4.4.4 Hydrodynamic and zeta potential measurement with dynamic light scattering (DLS) The size and the zeta potential of gold nanoparticles synthesised during this project were continuously measured using dynamic light scattering from Malvern (see section 3.1.4) (HeNe laser Malvern High performance Particle Sizer Model NanoZS90 HPPS 5001). This instrument measures the hydrodynamic diameter of sphere which diffuses the same speed as the nanoparticles measured (Malvern, 2007). Since the diffusion rate depends not only on the core size of the particles but also any surface structures including the capping agents, the size measured with DLS will be larger than the size of the same particle measured with electron microscopy (Malvern, 2012). The measurement of the size was performed by filling a plastic disposable cuvet with the sample. It takes about 2 minutes to optimize the measurement conditions and to stabilize the temperature of the sample around 25 0C (Malvern, 2004). Five replicates were measured and their average values were reported.

Apart from the size of individual NPs and zetapotential of the particles, this instrument was used to monitor the aggregation of AuNPs in different relevant media including the growth media of the bacteria and aqueous media of different ionic strength. In the case of the nanoparticles synthesized in this project where water media is used and particles sizes in lower nanometer scale Henery’s function (see section 3.1.5) is applied to calculate zeta potential from electrophoretic mobliliy measured with DLS. The nanosizer software controls the instrument and allows for analyzing the data to either drive the size or the zeta potential information of the particles.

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In this project, the localised surface Plasmon resonance ( see section 3.1.6 for the theory) of the freshly synthesised gold nanoparticles were recorded to study the presence of gold which has its characteristic absorption peak at around 520 nm(Daniel and Astruc, 2003, LizMarzán, 2005). The stability of NPs over a long period of time in both capping agents solution (6 months) and two weeks in Minimal Davis Media -which is the growth media of bacteria- were studied by recording their LSPR spectrum. The LSPR of gold nanoparticles of different sizes has also been recorded and compared among them to study any red shift of the maximum absorbance wave length of the gold particles in the sample due to the different sizes of the particles.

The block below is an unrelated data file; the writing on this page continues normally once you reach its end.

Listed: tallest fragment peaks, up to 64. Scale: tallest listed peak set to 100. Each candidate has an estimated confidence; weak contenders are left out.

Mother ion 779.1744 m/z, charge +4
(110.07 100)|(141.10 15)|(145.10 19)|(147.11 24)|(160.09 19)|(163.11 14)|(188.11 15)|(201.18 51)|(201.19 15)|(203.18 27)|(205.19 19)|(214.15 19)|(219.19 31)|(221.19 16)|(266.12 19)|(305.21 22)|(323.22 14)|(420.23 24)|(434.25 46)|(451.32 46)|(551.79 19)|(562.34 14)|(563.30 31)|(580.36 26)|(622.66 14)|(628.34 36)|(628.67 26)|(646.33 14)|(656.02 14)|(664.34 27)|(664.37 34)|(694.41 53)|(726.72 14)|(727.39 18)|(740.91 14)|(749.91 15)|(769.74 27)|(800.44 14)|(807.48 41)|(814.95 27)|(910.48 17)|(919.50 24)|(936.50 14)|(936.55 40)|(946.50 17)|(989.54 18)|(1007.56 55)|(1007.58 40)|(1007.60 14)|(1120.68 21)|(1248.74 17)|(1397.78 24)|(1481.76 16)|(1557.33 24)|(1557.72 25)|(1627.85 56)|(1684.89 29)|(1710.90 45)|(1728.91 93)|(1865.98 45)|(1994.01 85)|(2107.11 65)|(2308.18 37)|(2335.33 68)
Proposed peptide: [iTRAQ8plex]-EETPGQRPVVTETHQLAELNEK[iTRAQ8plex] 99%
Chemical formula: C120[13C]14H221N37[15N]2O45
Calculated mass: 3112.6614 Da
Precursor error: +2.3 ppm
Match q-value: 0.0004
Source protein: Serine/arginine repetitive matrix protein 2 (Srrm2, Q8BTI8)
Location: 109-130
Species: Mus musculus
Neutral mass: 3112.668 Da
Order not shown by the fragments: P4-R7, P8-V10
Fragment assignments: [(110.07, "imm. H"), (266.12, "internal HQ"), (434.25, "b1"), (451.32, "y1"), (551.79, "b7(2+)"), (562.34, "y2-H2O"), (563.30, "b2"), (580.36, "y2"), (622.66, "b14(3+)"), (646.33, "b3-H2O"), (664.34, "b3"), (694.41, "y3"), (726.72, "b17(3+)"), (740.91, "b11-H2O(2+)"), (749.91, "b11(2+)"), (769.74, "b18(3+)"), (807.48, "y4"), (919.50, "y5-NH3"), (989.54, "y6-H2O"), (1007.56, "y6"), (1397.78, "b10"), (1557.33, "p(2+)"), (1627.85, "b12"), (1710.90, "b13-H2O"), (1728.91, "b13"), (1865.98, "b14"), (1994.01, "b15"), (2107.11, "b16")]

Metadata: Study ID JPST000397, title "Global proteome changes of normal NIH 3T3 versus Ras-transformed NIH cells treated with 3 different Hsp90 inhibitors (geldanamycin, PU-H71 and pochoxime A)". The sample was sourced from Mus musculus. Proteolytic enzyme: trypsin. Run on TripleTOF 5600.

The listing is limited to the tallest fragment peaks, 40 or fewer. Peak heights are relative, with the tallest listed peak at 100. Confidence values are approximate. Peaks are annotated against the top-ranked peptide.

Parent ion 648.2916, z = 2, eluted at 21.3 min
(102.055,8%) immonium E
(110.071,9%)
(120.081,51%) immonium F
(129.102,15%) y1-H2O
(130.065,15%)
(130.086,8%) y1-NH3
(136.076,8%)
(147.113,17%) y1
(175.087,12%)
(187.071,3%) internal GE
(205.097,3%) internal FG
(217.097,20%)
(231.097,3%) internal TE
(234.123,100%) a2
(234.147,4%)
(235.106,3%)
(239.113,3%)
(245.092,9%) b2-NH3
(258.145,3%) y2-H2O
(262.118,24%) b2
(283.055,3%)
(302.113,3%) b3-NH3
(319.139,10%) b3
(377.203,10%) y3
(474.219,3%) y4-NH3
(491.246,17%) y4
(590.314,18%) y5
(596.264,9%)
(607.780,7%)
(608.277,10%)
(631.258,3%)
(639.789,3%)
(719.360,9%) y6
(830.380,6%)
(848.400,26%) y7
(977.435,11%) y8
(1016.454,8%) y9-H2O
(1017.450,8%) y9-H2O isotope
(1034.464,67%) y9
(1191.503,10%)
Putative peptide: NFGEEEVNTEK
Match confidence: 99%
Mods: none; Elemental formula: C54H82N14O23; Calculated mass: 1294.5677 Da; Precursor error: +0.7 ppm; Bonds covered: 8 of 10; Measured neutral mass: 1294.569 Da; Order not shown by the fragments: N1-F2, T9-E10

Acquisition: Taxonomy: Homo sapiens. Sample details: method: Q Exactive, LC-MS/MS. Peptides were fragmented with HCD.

The instrument used for the measurement, collection and data analysis is 6800 Uv-vis spectrometer from Jenway (Figure 4-1 below). The main parts of this instrument are light source, sample holder, monochromator to select different wavelength of light, filter, detector and output (computer). It is a double beam spectrophotometer with highly stable optics of

1.5 nm spectral bandwidth. Jenway Flight Deck software was provided with it to collect, record, and display and analyse data. Solution spectra were obtained by measuring the absorption of dilute particle suspension at a wavelength in the range 200-700 nm in a quartz cell of 1 cm path length.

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FFF was one of the size measurement techniques used in this project to measure the hydrodynamic diameter of the gold nanoparticles synthesised in this project. Separation and sizing of gold nanoparticles were performed in an asymmetrical flow field-flow fractionation (from Postnova Analytics, Germany). 2 mM NaNO3 solution was freshly prepared and used as carrier solution in this analysis. UV spectrometer was used for the detection of both the polystyrene standards (at 250 nm) and the eluated AuNPs (at 520 nm). Samples were diluted several times to verify the overloading effects of the samples. At least three independent replicates were analysed per sample and the data averaged.